(C) Reuters. An SGX sign is pictured at Singapore Stock Exchange
By Marc Jones
LONDON (Reuters) – Europe’s stock markets and fast charging currencies were left treading water on Friday, as EU leaders met in Brussels to try to hammer through a 750 billion euro post-pandemic recovery fund.
European and world equity markets were heading for their third weekly gain in a row, but they were the smallest yet and Friday’s go-slow involved all the main asset classes from commodities to bonds.
London’s FTSE, Paris, Milan and Madrid had all sagged into the red in early trading and though the euro ticked up, Italian and Spanish bond yields were struggling to stay anchored to their recent lows.
“Presumably, as is the way of Europe, they will agree to come back from more talks followed by a compromise and a watered down deal,” Societe Generale (OTC:SCGLY)’s Kit Juckes said of the EU discussions. “The positive though is that we are getting a recovery fund.”
An eventual green light to the 750 billion euro plan should finally lead to joint European debt, but investors are seeing their broader list of uncertainties and questions growing again.
Will the COVID-19 pandemic force economies into lockdown again? Will governments and central banks keep feeding the markets beast with stimulus? And finally, are tech shares losing their mojo?
Netflix (NASDAQ:NFLX) shares had dived 9% after the bell in Wall Street on Thursday after its results had flopped.
In Asia, Japan’s Nikkei slid 0.3% on concerns about rising virus infections in Tokyo. China’s CSI300 index climbed 0.25%, though that was after a near 5% slump on Thursday.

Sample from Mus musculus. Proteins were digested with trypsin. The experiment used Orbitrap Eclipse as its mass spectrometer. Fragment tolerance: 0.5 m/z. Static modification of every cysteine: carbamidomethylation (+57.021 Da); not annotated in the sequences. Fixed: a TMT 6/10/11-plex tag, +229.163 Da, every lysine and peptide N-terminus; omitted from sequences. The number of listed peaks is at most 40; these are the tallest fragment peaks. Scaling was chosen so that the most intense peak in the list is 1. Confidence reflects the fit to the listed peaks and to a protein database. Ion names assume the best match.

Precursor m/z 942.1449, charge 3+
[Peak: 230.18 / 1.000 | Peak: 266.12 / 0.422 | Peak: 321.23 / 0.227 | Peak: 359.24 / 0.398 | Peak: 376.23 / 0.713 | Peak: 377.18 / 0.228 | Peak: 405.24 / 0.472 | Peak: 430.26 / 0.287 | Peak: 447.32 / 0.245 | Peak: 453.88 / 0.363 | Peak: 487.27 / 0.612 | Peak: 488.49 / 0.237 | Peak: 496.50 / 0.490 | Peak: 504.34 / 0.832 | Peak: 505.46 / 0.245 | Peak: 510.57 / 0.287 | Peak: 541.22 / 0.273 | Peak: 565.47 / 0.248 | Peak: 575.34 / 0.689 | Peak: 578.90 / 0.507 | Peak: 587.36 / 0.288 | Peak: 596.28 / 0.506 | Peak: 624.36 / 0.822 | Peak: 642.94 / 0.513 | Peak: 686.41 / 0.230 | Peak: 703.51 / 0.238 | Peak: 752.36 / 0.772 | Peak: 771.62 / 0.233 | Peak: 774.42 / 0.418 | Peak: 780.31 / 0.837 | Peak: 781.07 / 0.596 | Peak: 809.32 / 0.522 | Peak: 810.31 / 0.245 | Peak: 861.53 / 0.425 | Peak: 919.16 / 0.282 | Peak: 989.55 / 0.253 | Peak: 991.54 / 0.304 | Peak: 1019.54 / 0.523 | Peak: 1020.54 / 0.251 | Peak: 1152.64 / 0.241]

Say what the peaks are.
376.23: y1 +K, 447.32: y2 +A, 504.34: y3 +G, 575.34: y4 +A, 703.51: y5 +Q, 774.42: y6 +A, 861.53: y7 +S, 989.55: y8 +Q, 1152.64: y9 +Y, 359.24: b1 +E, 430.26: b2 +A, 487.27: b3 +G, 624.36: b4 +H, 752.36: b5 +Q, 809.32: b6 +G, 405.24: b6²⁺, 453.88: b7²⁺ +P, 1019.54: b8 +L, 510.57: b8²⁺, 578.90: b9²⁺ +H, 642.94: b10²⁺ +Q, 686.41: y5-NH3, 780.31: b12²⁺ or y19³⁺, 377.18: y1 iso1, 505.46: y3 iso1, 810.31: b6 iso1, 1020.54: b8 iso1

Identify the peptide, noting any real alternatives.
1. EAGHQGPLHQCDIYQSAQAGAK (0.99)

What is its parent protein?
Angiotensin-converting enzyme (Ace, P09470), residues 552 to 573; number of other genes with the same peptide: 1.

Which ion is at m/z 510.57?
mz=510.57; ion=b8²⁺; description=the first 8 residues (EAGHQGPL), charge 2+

Adding to the recent rise in U.S.-Sino tensions, Washington had said it was considering banning members of the Chinese Communist Party travelling to the United States. The party totals more than 90 million people.
Market watchers said investors were counting on more stimulus. As well as Europe’s recovery fund, the U.S. Congress is set to begin debating a new aid package next week, as several states in the country’s south and west implement fresh lockdown measures to curb the virus.
While retail sales for June released on Thursday beat market expectations, real-time measures of retail foot traffic and employee working hours and shifts have flatlined after steady growth since April.
“We now see higher risk of a market correction, considering the improvement in hard economic data we have seen over the past couple of months is likely to halt,” said Tomo Kinoshita, global market strategist at Invesco in Tokyo.
(GRAPHIC: U.S. job market, https://fingfx.thomsonreuters.com/gfx/mkt/qzjpqerrjpx/20717D.png)
STUCK IN A RUTTE
In currencies, the euro hovered below the four-week high it touched earlier this week, but was barely budging as European Union leaders met.
Dutch Prime Minister Mark Rutte, one of the main resisters to the recovery fund including mass grants, said that he was “not optimistic” that agreement would be reached on Friday as he arrived for the meeting.
The Netherlands wants countries receiving EU support from the fund to agree to reforms in their labour markets and pension systems, and is leading a group of several smaller EU nations calling for stricter conditions.
The euro fetched $1.14, up 0.2% on the day and heading for its fourth straight week of gains against a dollar that has been struggling globally.
The yen was up fractionally at 107.13 per dollar and Sweden’s high-flying crown was up again.
The United States reported at least 75,000 new COVID-19 cases on Thursday, a daily record. Spain and Australia reported their steepest daily jumps in more than two months, while cases continued to soar in India and Brazil.
The two benchmark crudes had fallen 1% on Thursday too after the Organization of the Petroleum Exporting Countries and its allies, a group known as OPEC+, agreed to trim their record supply cuts of 9.7 million barrels per day (bpd) by 2 million bpd, starting in August.
(Graphic: World FX rates in 2020, http://fingfx.thomsonreuters.com/gfx/rngs/GLOBAL-CURRENCIES-PERFORMANCE/0100301V041/index.html)
Where did all the bulls go? Rallies stall as EU summit begins